If your Asus mainboard is less than a few years old, it will most likely have UEFI at it's heart. Also if you can use your mouse within your "BIOS", it will indeed be an UEFI. (It still can be an UEFI if you can't use your mouse though!)
There are ways upon ways to determine if your Windows was installed in UEFI or "Legacy" mode. I'll just share this link http://www.eightforums.com/tutorials/29504-bios-mode-see-if-windows-boot-uefi-legacy-mode.html with you, so you should be able to determine it for Windows. If it is not installed in UEFI mode, the following might not be valid for you!
For nice partitioning you may use the scheme presented in http://www.linuxtechi.com/linux-mint-18-installation-guide-with-screenshots/ . Some additional infos:
- You do not necessarily have to define a seperate
/var partition. Just add it's space requirements to your root
/ partition and only create a bigger root. The installer will then create
/var and in the root partition.
- You may do the same with
/home, though it's relatively common to use a seperate partition. Again, it's your choice.
/swap is said to get double the amount of your RAM. Some say that's a bit anachronistic and unnessecary in times of two-digit GB amounts of RAM. If you have more than 8 GB of RAM, you may use 1.5 times the RAM amount for
/swap, even less the more RAM you have. (Some people even say you can forgo using a
/swap nowadays, but that can get a little risky.)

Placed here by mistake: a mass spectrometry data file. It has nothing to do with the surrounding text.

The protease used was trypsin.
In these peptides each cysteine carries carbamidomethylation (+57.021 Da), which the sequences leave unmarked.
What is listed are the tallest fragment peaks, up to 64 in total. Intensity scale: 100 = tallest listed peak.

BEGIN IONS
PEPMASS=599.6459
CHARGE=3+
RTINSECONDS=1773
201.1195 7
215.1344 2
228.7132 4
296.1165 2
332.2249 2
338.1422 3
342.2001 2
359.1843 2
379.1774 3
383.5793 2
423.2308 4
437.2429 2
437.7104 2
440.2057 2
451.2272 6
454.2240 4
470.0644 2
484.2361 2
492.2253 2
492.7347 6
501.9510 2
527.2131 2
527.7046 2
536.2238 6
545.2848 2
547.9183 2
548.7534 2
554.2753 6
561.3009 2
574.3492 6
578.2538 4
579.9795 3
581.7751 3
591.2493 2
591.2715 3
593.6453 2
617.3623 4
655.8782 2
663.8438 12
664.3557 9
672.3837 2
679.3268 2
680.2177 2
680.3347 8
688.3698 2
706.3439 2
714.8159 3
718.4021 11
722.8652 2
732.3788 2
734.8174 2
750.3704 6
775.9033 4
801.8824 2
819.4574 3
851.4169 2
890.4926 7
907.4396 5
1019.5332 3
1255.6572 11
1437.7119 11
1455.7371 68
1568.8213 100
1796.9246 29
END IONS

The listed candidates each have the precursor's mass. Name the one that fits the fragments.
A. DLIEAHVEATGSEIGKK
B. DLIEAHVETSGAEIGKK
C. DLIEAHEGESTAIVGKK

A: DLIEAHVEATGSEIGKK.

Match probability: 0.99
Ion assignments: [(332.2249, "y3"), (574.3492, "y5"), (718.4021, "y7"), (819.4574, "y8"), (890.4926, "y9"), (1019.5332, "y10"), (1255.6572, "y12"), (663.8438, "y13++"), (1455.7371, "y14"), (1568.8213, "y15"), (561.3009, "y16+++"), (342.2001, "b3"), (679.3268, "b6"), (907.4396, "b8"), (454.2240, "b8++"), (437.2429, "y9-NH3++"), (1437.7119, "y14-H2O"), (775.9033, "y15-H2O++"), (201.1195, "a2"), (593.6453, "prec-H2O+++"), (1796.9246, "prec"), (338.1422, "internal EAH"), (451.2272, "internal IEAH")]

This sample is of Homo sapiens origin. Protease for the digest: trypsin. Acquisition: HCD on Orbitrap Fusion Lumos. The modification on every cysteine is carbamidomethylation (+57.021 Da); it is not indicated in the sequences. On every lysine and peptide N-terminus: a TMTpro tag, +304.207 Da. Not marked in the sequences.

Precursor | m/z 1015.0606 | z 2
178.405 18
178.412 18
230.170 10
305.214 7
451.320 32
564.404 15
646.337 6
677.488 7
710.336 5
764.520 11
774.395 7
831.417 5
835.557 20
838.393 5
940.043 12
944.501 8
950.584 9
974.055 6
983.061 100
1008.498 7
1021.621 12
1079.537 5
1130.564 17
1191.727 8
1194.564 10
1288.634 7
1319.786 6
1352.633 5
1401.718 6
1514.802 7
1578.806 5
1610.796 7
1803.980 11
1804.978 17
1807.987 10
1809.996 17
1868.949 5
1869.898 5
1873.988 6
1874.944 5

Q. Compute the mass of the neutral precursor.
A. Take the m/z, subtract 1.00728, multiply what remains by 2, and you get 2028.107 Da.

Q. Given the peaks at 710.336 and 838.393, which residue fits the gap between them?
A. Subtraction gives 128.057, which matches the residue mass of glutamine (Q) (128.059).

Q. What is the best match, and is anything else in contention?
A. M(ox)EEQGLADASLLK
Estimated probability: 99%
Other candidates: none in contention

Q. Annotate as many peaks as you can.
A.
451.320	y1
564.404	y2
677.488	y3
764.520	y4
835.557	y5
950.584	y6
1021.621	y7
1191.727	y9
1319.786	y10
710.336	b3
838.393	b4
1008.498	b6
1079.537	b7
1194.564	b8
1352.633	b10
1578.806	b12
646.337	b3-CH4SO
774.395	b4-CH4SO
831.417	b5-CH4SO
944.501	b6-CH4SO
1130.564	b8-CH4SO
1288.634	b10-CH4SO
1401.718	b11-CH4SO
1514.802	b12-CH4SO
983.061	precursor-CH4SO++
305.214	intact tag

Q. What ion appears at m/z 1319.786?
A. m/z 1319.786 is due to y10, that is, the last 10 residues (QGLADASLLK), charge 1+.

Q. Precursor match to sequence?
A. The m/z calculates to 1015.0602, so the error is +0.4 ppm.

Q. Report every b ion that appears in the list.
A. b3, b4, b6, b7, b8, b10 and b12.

Now to your special case for
You can create a second seperate EFI partition for your Linux, but you don't have to.
If you don't want to, because you want to use the one from Windows, you may use the drop down menu, which can be seen in your screenshot, to choose the drive where the bootloader should be installed. (I hope I'm not remembering the menu incorrectly. Unfortunately I can not read French.) You would choose
When I was installing Linux Mint as a dual boot next to (UEFI) Windows 10 but on a seperate drive, the Mint installer always used the already present ESP/EFI partition that the Windows installer had created. Even a newly created EFI partition on a seperate drive exclusively for Linux was ignored. I still don't know why.
Fortunately the current Linux Mint installer didn't break my Windows boot.
(Also I could manually move the necessary files to the second EFI partition and everything works like charm now.)
What should happen is, that from then on instead of booting the Windows bootloader, a GRUB instance will load, giving you the possibility to boot Linux or Windows just as you wish. The GRUB and Linux loader will be added to the existing EFI partition.
In your screenshot the entry for
/dev/sdb1 is slightly strange, because usually a FAT variant (most common is FAT32) is used for the EFI-partition. So if
/dev/sdb1 indeed is your EFI partition, Linux might not accept it. Instead it might create a seperate EFI partition on the drive you define in the drop down menu at the bottom. I can't tell the outcome as I have not yet encountered an NTFS formatted EFI partition. This might break your Windows boot temporarily, as the newly installed GRUB might then be unable to find your Windows bootloader. It should be possible to repair this afterwards though.
After you have the two partitions settled in, I recommend using rEFInd for booting the OS of your choice. I found it much nicer to handle than GRUB.